Adopting protocols used by some other large law enforcement agencies, Chicago police are now discouraged from using Tasers against people who are simply running away or are otherwise vulnerable to injury.
The Chicago Police Department has tightened its policy on Taser use to discourage officers from shocking people who are running away or are otherwise vulnerable to injury, reports the Chicago Tribune. The change was ordered in October, six weeks after a Tribune story pointed out that previous rule changes the department had announced on Taser use did not specifically ban shocking people who simply run away and pose no serious threat. That prohibition has been adopted by other large police departments and endorsed by reform advocates and use-of-force experts who note that Taser shocks can cause people to fall and sustain devastating head injuries.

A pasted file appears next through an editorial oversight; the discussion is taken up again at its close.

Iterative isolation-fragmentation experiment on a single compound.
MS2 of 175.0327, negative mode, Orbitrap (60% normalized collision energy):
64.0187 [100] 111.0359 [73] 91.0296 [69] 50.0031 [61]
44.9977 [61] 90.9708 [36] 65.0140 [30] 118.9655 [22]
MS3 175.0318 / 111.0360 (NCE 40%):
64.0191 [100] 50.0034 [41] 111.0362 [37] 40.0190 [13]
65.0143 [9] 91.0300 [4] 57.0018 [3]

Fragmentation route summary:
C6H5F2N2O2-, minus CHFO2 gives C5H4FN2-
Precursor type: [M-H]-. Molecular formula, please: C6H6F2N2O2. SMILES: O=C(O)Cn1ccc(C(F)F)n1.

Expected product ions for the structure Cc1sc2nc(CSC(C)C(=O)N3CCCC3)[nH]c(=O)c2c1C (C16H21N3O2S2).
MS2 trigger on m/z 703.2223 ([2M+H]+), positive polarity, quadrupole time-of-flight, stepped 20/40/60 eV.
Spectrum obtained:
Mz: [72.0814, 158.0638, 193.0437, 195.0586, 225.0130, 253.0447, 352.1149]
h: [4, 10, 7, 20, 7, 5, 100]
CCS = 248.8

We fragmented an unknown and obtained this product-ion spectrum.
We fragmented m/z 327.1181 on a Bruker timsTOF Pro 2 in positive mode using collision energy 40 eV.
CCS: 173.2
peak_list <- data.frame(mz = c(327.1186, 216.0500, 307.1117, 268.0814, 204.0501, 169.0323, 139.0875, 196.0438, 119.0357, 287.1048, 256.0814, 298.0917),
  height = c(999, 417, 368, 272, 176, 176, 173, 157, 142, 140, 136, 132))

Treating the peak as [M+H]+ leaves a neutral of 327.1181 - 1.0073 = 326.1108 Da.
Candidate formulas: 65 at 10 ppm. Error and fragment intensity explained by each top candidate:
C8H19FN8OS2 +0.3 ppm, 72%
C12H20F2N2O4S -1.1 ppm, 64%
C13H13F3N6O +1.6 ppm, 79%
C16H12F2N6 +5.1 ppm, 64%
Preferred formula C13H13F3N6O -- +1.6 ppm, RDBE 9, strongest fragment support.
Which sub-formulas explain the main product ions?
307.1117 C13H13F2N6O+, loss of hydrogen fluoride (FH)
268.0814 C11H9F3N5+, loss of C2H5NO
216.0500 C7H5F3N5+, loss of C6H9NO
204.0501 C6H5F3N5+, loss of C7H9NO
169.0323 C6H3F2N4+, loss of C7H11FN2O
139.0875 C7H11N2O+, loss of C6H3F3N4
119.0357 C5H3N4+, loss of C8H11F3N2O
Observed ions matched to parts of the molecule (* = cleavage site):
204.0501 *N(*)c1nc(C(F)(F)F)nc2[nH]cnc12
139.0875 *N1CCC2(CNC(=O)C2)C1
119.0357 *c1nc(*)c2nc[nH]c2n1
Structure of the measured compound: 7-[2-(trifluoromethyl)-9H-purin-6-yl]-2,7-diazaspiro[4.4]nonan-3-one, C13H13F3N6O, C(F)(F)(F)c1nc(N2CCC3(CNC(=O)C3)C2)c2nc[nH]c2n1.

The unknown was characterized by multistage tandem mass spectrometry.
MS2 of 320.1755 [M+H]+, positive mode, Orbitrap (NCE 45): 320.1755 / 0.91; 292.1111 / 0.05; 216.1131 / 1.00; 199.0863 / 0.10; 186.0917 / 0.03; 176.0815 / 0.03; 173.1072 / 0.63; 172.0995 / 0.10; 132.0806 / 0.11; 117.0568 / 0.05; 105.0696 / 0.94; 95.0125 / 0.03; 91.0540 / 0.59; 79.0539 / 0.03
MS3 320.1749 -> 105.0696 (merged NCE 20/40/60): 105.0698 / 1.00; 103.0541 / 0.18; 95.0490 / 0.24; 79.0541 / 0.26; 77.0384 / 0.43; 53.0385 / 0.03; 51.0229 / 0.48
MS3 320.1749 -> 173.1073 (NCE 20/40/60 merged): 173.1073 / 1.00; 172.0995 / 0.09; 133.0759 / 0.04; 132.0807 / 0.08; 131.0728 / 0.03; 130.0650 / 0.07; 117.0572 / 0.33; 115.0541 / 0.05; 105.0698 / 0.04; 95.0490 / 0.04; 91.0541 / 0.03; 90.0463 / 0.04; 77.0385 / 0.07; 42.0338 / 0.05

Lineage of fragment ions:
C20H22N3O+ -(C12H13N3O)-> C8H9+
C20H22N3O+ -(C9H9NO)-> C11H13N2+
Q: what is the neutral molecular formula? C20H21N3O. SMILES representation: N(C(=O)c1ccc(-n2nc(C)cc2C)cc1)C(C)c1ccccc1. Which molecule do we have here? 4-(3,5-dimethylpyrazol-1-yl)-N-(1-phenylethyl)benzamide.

Facing a controversy sparked by officers’ use of force, Superintendent Eddie Johnson oversaw a sweeping overhaul of the department’s policies and introduced the new rules in May. Experts criticized the Taser policy as too permissive, while a police union argued the department didn’t have the right to change the rules without collective bargaining. But five months after the new rules were unveiled, the department issued a Taser policy containing a lengthy revision. The order now includes a section that advises officers not to shock people who run away, are intoxicated or could fall and suffer a head injury, among other things. The new language stops short of firmly banning Taser uses under those circumstances but says officers should avoid such uses “when practicable.” Chicago police have increasingly embraced Tasers as an alternative to shooting people. The department has increased its stock of Tasers from 745 in 2015 to about 4,000 now and plans to buy about 3,000 more in the near future.